Readers must be aware that most Germans pay some sort of a tax to the Church. Is there a correlation between tax paid and inflows into India? That is an issue worth pondering over.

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Foreign funds to NGOs: Why better scrutiny is needed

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Key Donors: Country-wise trends (In Rs crore)

Country

2008-9

Country

2007-08

USA

3433

USA

2928

UK

1131

UK

1269

Germany

1103

Germany

971

Italy

547

Italy

515

Netherlands

513

Netherlands

414

Spain

437

Spain

401

Switzerland

370

Switzerland

364

Canada

303

Canada

276

France

193

France

196

Australia

131

Australia

138

Belgium

124

Belgium

100

Austria

106

Austria

99

Sweden

103

Sweden

89

UAE

146

UAE

79

Ireland

69

Ireland

77

Countries where contributions in 2008-09 have increased significantly as compared to the previous year are: The US 17 per cent, Germany 14 per cent, the Netherlands 24 per cent, Belgium 24 per cent and the United Arab Emirates 86 per cent.

Note that, except for the UAE, countries above belong to the West -- read as the Christian world.

Media reports indicate that some countries in the Middle East, notably Saudi Arabia, made large remittances to India (http://www.southasiaanalysis.org:80/papers38/paper3725.html). Barring the UAE, the contributions are not reflected above.

So either contributions are not coming in or are coming in through the hawala route.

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Foreign funds to NGOs: Why better scrutiny is needed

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Largest Donors: Agency-wise trends  (In Rs crore)

Donor Name & Country

2008-9

Percent Increase*

Donor Name & Country 2007-08

World Vision International USA

706

22

World Vision International USA

Gospel For Asia Inc USA

596

63

Gospel For Asia Inc USA

Fundacion Vicente Ferrer, Barcelona, Spain

459

85

Fundacion Vicente Ferrer, Barcelona, Spain

Shyam Shyam Dham Samiti India

359

NA

Bramhanand Saraswati Trust UK

Action Aid International, UK

228

24

Action Aid International, UK

Fundacion Vicente Ferrer, Spain

241

53

Fundacion Vicente Ferrer, Spain

Plan International, USA

191

26

Plan International, USA

Oxfam India Trust, UK

163

23

Oxfam India Trust, UK

BAPS, Inc USA

199

NA

Dr Vikram Pandit USA

Christian Children Fund, USA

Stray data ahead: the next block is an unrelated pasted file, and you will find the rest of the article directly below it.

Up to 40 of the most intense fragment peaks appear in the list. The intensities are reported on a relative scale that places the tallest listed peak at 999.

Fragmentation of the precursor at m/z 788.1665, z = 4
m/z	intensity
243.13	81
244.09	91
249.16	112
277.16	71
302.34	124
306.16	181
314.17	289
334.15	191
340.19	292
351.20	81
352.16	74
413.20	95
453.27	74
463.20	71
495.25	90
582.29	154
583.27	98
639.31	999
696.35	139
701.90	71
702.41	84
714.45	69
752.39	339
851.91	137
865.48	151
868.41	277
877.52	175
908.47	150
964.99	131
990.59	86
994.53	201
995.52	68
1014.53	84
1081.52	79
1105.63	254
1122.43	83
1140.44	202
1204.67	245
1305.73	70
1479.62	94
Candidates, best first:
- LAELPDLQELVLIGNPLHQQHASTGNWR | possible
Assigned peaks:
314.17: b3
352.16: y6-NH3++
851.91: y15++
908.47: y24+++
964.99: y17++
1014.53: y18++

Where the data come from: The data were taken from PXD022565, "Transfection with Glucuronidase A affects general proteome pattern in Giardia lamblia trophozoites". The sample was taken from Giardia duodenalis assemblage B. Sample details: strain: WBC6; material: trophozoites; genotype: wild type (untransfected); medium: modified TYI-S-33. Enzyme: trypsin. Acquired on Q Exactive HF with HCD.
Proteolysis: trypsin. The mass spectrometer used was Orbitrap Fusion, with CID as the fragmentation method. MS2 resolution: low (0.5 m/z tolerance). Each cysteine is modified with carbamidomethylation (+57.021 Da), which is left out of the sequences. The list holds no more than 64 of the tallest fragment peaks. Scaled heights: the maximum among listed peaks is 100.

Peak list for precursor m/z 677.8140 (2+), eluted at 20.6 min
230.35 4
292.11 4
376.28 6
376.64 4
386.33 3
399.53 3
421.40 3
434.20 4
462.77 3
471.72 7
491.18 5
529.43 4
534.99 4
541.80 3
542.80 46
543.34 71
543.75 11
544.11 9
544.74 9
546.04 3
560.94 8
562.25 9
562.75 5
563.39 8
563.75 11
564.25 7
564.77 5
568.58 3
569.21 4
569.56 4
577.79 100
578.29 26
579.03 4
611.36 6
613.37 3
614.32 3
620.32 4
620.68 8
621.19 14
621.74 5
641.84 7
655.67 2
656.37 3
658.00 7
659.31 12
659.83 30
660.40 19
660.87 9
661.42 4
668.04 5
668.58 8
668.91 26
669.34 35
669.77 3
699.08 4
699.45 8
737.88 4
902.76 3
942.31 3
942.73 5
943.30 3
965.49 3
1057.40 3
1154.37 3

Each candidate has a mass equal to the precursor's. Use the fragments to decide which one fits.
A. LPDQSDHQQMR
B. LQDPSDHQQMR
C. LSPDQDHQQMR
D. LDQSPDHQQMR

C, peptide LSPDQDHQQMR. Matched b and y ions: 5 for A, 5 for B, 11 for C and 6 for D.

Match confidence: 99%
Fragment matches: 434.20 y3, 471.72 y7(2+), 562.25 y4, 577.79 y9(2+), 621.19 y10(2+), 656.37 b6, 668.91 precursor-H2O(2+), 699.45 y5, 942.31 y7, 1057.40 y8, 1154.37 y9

197

55

Christian Children Fund, USA

Compassion International, USA

347

187

Compassion International, USA

Om Foundation, USA

188

NA

Save the Children, UK

Ahmadiyya Muslim Association, UK

178

NA

Christian Aid, UK

Mata Amritanandmai Centre, USA

176

NA

EED Evagelishcher Entiwicklungsdienst e.v. Germany

The Global Fund to Fight aids, Tuberculosis, Malaria Switzerland

166

61

The Global Fund to Fight aids, Tuberculosis, Malaria Switzerland

 From Top 15 donors

4,394

 

*% increase between 2007-08 and 2008-09.

Contributions from top 15 donors increased by 55 per cent to Rs 4,394 crore (Rs 43.94 billion).

Largest donors were World Vision USA -- Rs 706 crore  (Rs 7.06 billion); Gospel for Asia Inc USA -- 596 crore (Rs 5.96 billion); Fundacion Vicente Ferrer, Barcelona, Spain -- 459 crore (Rs 4.59 billion); Shyam Shyam Dham Samiti India -- Rs 359 crore (Rs 3.59 billion); Action Aid International -- Rs 228 crore  (Rs 2.28 billion); and Fundacion Vicente Ferrer, Spain Rs 241 crore (Rs 2.41 billion).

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Foreign funds to NGOs: Why better scrutiny is needed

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Top 15 recipient associations 2008-09 (In Rs crore)

Association

2008-9

Association

2007-08

World Vision of India, Tamil Nadu

192

World Vision of India, Tamil Nadu

212

Rural Development Trust, A.P.

155

Rural Development Trust, A.P.

125

Believers Church India, Kerala

100

Believers Church India, Kerala

102

Action Aid, Karnataka

77

Action Aid, Karnataka

92

Shyam Shyam Dham Delhi

109

Caritas India, Delhi

90

Gospel for Asia, Kerala

-

Gospel for Asia, Kerala

86